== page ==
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LGBTQ community seeks increased dialogue at Seton Hall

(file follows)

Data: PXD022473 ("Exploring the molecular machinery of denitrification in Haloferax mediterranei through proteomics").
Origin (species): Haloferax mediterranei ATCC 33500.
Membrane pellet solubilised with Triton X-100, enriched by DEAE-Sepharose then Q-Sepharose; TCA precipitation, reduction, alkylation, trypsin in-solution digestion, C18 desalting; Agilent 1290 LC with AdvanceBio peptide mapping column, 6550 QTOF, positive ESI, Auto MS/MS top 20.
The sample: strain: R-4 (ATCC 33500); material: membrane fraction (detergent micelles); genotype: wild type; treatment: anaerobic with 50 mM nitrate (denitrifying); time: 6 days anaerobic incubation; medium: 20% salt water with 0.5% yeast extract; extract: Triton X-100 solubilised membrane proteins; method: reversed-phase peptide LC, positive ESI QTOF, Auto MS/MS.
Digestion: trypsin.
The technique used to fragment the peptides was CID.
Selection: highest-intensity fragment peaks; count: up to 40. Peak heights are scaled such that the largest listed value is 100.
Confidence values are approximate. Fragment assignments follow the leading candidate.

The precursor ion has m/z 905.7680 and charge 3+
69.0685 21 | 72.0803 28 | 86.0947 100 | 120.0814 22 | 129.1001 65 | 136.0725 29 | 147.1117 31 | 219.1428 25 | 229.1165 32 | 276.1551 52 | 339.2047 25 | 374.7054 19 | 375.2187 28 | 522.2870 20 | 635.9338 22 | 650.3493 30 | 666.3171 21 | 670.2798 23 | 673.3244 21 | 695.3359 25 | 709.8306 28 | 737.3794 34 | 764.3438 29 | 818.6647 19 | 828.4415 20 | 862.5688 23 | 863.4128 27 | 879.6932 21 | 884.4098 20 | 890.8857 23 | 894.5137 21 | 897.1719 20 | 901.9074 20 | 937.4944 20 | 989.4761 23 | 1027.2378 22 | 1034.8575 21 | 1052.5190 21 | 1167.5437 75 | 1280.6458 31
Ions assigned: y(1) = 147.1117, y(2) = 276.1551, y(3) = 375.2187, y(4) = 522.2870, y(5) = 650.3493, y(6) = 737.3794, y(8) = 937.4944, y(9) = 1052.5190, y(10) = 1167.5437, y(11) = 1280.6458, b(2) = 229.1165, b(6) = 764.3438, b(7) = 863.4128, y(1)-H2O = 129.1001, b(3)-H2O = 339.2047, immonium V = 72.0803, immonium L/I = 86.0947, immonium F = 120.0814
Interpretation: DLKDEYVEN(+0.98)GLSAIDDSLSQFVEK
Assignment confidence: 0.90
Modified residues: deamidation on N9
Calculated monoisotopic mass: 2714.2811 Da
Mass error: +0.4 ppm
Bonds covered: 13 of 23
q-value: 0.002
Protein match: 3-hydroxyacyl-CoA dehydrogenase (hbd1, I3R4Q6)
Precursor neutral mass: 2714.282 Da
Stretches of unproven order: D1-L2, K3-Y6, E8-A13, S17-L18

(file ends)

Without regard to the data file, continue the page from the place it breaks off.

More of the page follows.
[caption id="attachment_14870" align="aligncenter" width="5254"]via Via Flickr/Benson Kua via Via Flickr/Benson Kua[/caption] At Seton Hall University’s 159th baccalaureate commencement ceremony on May 16, members of the Class of 2016 prepared for their journey beyond undergraduate school. Speeches were made. Tears were shed. It was the perfect send off into the real world for many, but not for Corina Hendren. Hendren, who graduated from the School of Diplomacy and International Relations, wrote in a Facebook post after the ceremony that the speech made by Archbishop John Myers of the Archdiocese of Newark made her “angry and uncomfortable” on “what was supposed to be the happiest day” of her life. Myers, who submitted his retirement notice to Pope Francis after turning 75 years old in July, stated in his commencement speech that “mistaken ideas of what love and marriage mean, many of which are supported by the state and society” were attacking family values. “The family is the center of all human life, even though it seems very much under attack these days,” Myers said in his speech. Hendren said that she believed Myers’ statements were about the LGBTQ (lesbian, gay, bisexual, transgender and queer) community. “I felt attacked, undervalued, and as though I did not fit with what Seton Hall stood for,” Hendren wrote in an email. “I was astounded that he would take this time, in a room that I can assure you was filled with members of the LGBTQ community, to single us out and attack our livelihoods.” Myers’ commencement speech was just the latest in a series of incidents that has concerned members of Seton Hall’s LGBTQ community and raised questions about inclusivity on campus. Myers recently suspended former Seton Hall Director of the Office of Campus Ministry, Rev. Warren Hall, from his priestly duties due to Hall’s continued support for LGBTQ organizations. After being fired from SHU in 2015, Hall came out as a member of the LGBTQ community. Although the portion of Myers’ speech that stirred controversy only lasted a few seconds, Hendren said that she felt anti-gay sentiments on campus during her time as an undergraduate student. Hendren said that being a member of the LGBTQ community at SHU was a “very lonely experience” and that after Google searching LGBTQ support groups on campus, she instead found blog posts that discussed a lack of a positive environment for LGBTQ students on campus. Hendren shared that she did have positive experiences as an LGBTQ student as well. She said that she once had a professor support her after she was interviewed for a past article in The Setonian regarding Hall’s firing. Zachariah Boyer, a senior political science major, said the LGBTQ climate on campus can be confusing. “Since we (the LGBTQ community) have chosen to go to Seton Hall, we’re trying not to ruffle feathers,” Boyer said. “But at the same time if we have concern, it would be nice to talk about the needs of the LGBT community on campus in a way that is both respectful of the institution and respectful of the individuals who need to discuss these issues.” Jim Goodness, a spokesperson for the Archdiocese of Newark,  declined to comment on Myers’ speech. “I would prefer not to comment on issues at the campus,” Goodness wrote in an email. Dr. Tracy Gottlieb, vice president of Student Services, said that although she couldn’t speak for Myers, she said that the person who she believes to have set the tone on campus is Pope Francis, “who has made it clear that he is not judging anyone and that he welcomes everyone.” Pope Francis is known as a more progressive pope, one who advocates for the church to be more accepting to divorced Catholics and the LGBTQ community. “That’s how we approach all students at Seton Hall,” Gottlieb said. “I don’t want to single out LGBTQ students at all. Everybody is welcome here.” Last semester, Boyer  surveyed  students at SHU about  the LGBTQ climate on campus. The survey received 169 responses from current students and recent graduates who all anonymously submitted their answers. The study conducted by Boyer was not a scientific survey; due to all of the results being anonymous, there is a possibility some of the students could have responded to the poll more than once using different accounts. When asked if Seton Hall’s administration makes LGBTQ individuals feel supported, welcomed and safe on campus, four students strongly agreed, 12 students agreed, 60 students remained neutral, 56 students disagreed and 34 students strongly disagreed. When asked if Seton Hall’s student body makes LGBTQ individuals feel supported, welcomed and safe on campus, 22 students strongly agreed, 47 students agreed, 71 students remained neutral, 21 students disagreed and 7 students strongly disagreed. Of the students who participated in the survey, about 80 percent identified as female and about 18 percent identified as male. The remaining percentage defined themselves as gender-neutral, non-binary or other. About 80 percent of the participating students identified as heterosexual while the remaining 20 percent identified as members of the LGBTQ community. Dr. King Mott, associate professor of political science, said that queer students will face the same difficulties in all societies where being straight or “hetero-normativity is the default narrative.” “One’s interior life and voice is the guide to happiness in this world,” Mott wrote in an email. “Conscience is the singular most important aspect that all humans seek to develop. When people choose to ridicule someone for any reason, they dehumanize her and seek to manipulate and control her. All of us, regardless of sexual orientation, will confront that reality.” As previously reported in the Setonian, Mott was fired from his position as associate dean for the College of Arts and Sciences in 2005 after submitting an op-ed to the Star-Ledger of Newark regarding the church’s discrimination against gay men. He was forced to take a two-month leave of absence and was reassigned as an associate professor. An on-campus source for students is the ALLIES club, which aims to educate SHU students on the LGBTQ lifestyle while offering a safe space to those in the LGBTQ community. According to Charlotte Slocum, a sophomore broadcasting and creative writing major and Treasurer for ALLIES, the group does not receive funds from the University and is looking for alternate ways to fund meetings and events. “Not too many people seem to know of our group; I get a lot of surprised (and excited!) students, even upperclassmen, who didn’t know that the campus would even have a group like us,” Slocum wrote in an email. Boyer said that he would like for the conversation about LGBTQ issues to begin on campus, but he understands that it can be a difficult subject to address. Gottlieb said that if any students on campus feel unwelcome, she recommends they see her and explain why they feel that way. “We’ll see if we can work on it,” Gottlieb said. As for Hendren, she said that even though she has faced some adversity on campus as an LGBTQ student, she is a proud graduate of Seton Hall and will always say great things about the School of Diplomacy and International Relations. “It gave me a great education and allowed me to pursue things that I had never dreamed of,” Hendren said. “The staff encouraged me and supported my academic aspirations. However, I cannot and will not support an institution that chooses to overlook, cast out, and ignore a significant portion of their students, especially on their graduation day.” Ashley Turner can be reached at